Uncovered! Why Kids Have a Better Immune Response to COVID-19 Compared to Adults, New Study Says


Data has shown that children, as a whole, have less severe cases of COVID-19 infections than adults. Now a new study may explain why: They have a better immune response to the virus.

The study, published in the journal Science Translational Medicine, analyzed immune responses in 65 children and 60 adults with COVID-19 at a hospital system in New York City by looking at blood and cell samples. The researchers discovered that the children had a shorter length of stay, less of a need for mechanical ventilation and a lower mortality rate than adults.

Previous research has found that a dangerous immune response to COVID-19 has been linked to acute respiratory distress syndrome (ARDS), which can have severe outcomes in adults, including a great need for mechanical ventilation and a higher risk of death. It’s less common for children to have those severe consequences, which has caused some experts to theorize that their immune response to the virus is suppressed.

But the study found that children actually produce higher levels of two immune system molecules called cytokines, specifically interleukin 17A (IL-17A), which helps prompt an immune system response early in an infection, and interferon gamma (IFN-γ ), which tries to stop the virus from replicating. The researchers found that the younger the patient, the higher their levels of IL-17A and IFN-γ. “This suggests that IL-17A and IFN-γ or the cells that produce them contribute to immune protection, particularly against lung disease,” study co-author Dr. Betsy C. Herold, chief of the Division of Pediatric Infectious Diseases at Albert Einstein College of Medicine, tells Yahoo Life. “Our findings suggest that boosting innate immune responses early in the disease may be beneficial.”

QUINCY, MA – SEPTEMBER 17: A boy arrives for the first day of school at the Lincoln-Hancock Community School in Quincy, MA on September 17, 2020. Thursday was the first day of in-person learning for half of the students (Cohort B) enrolled in the schools hybrid model. The school also offers a fully remote learning program. (Photo by Craig F. Walker/The Boston Globe via Getty Images)

A boy arrives for the first day of school at the Lincoln-Hancock Community School in Quincy, Mass., on Sept. 17. (Craig F. Walker/The Boston Globe via Getty Images)
“Takeaway message: Kids do get infected and can get very sick but, in general, do better when infected with the virus,” Herold says. “This age-associated difference may reflect differences in immune responses.”

Looking at specific forms of cytokines is important here, Dr. Danelle Fisher, a pediatrician and vice chair of pediatrics at Providence Saint John’s Health Center in Santa Monica, Calif., who did not participate in the study, tells Yahoo Life. Cytokines are a group of proteins in the immune system, she explains. “Every cell in the human body has cytokines in it,” she says. “If the cells release the cytokines, then they have effects on the immune system.”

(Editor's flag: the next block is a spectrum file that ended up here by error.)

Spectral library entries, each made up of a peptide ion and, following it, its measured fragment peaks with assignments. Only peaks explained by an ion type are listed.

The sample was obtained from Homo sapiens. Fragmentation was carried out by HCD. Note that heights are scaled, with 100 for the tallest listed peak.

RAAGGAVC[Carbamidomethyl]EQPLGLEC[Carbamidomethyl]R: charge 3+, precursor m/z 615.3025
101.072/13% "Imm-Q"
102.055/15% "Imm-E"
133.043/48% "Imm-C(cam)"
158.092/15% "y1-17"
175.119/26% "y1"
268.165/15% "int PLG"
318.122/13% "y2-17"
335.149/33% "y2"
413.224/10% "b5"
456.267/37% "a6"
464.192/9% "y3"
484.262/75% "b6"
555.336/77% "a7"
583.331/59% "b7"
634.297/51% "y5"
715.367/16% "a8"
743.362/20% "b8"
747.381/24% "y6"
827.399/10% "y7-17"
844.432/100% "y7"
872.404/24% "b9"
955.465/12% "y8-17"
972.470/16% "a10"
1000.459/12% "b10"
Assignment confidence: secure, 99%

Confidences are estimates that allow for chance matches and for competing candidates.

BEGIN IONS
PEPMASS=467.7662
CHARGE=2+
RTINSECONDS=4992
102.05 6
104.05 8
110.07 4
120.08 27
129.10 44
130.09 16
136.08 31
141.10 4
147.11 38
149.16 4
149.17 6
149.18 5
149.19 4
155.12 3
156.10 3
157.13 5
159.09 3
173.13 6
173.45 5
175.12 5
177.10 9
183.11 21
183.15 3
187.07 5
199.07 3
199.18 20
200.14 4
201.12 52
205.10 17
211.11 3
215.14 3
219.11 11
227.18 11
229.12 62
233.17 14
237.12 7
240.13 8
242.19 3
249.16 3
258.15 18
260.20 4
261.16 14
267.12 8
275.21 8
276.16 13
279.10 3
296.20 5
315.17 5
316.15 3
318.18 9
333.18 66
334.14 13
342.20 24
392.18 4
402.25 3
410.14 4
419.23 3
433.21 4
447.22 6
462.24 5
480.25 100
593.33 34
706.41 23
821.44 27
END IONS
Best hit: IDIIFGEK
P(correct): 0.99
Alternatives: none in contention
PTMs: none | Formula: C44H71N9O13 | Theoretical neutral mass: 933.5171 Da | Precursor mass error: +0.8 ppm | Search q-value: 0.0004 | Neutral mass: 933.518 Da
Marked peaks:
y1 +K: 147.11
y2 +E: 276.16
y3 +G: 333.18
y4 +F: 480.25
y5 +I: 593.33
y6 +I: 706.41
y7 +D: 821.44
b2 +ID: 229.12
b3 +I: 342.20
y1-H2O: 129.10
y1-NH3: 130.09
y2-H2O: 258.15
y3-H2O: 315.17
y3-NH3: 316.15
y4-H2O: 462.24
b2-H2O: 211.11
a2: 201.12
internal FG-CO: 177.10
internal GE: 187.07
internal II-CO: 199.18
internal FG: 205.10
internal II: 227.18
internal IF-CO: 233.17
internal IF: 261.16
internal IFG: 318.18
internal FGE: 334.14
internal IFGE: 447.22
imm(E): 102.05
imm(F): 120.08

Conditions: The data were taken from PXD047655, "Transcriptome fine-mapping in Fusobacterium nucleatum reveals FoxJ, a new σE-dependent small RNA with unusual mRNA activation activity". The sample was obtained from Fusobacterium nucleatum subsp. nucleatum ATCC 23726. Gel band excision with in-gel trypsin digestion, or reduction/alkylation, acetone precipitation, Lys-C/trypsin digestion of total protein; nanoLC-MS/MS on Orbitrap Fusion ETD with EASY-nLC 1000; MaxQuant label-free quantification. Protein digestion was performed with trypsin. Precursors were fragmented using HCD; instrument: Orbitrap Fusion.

Each cytokine has a slightly different impact on the immune system. “Some can be helpful, some can have dangerous effects,” Fisher says. “But the ones children are releasing more of seem to be more effective at fighting off SARS-CoV-2 than other cytokines that adults tend to release more.”

That appears to be what’s sparing children from severe illness from COVID-19, she says. According to one analysis of pediatric COVID-19 hospitalization data from the Centers for Disease Control and Prevention (CDC), about eight per 100,000 children were hospitalized with COVID-19, compared to 164.5 per 100,000 adults.

“There has always been this mystery of why children have milder cases of COVID-19 and are less represented among the hospitalized,” Dr. Amesh A. Adalja, senior scholar at the Johns Hopkins Center for Health Security, who did not participate in the study, tells Yahoo Life. “The immune response in children seems to be different.”

While the study’s authors didn’t explore why the immune response is different in children versus adults, Adalja says it’s likely evolutionary. “Immune systems develop over time, and children’s immune systems face different threats than adults’,” he says. “They evolved this way.”

The study results are exciting, but Dr. Chris Carroll, a pediatric critical care physician at Connecticut Children’s Medical Center, cautions against putting too much weight in them. “This study provides an important clue in investigating the differences in immune response to the SARS-CoV-2 virus,” he says. “But more work needs to be done to determine the specifics of why children have less severe infections.”

Carroll is also wary that the study only took a snapshot of the patients’ immune response. “The immune response to an infection may change over time, so future studies need to examine how that response changes with illness,” he says.

Overall, though, experts say this study may help with finding a treatment for COVID-19. “Learning about this is important because some of the treatments we’re thinking about for COVID-19 are immune modulators,” Adalja says. (Immune modulators are a type of immunotherapy that enhances the body’s immune response.) “It will be interesting to see if we can harness how children respond to the virus to make better treatments,” he says.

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